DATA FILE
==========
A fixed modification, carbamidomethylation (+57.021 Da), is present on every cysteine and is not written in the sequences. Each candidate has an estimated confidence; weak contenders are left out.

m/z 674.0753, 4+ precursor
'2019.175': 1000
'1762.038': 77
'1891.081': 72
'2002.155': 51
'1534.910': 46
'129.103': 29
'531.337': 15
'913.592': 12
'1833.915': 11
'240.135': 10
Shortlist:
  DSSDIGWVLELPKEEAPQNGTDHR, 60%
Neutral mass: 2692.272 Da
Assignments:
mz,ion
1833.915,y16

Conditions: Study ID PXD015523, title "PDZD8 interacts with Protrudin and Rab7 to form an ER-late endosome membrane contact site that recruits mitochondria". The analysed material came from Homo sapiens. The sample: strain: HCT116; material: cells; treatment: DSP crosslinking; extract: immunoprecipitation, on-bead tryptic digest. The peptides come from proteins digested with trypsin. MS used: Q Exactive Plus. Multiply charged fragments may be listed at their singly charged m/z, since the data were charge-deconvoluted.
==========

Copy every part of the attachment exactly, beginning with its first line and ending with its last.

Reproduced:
A fixed modification, carbamidomethylation (+57.021 Da), is present on every cysteine and is not written in the sequences. Each candidate has an estimated confidence; weak contenders are left out.

m/z 674.0753, 4+ precursor
'2019.175': 1000
'1762.038': 77
'1891.081': 72
'2002.155': 51
'1534.910': 46
'129.103': 29
'531.337': 15
'913.592': 12
'1833.915': 11
'240.135': 10
Shortlist:
  DSSDIGWVLELPKEEAPQNGTDHR, 60%
Neutral mass: 2692.272 Da
Assignments:
mz,ion
1833.915,y16

Conditions: Study ID PXD015523, title "PDZD8 interacts with Protrudin and Rab7 to form an ER-late endosome membrane contact site that recruits mitochondria". The analysed material came from Homo sapiens. The sample: strain: HCT116; material: cells; treatment: DSP crosslinking; extract: immunoprecipitation, on-bead tryptic digest. The peptides come from proteins digested with trypsin. MS used: Q Exactive Plus. Multiply charged fragments may be listed at their singly charged m/z, since the data were charge-deconvoluted.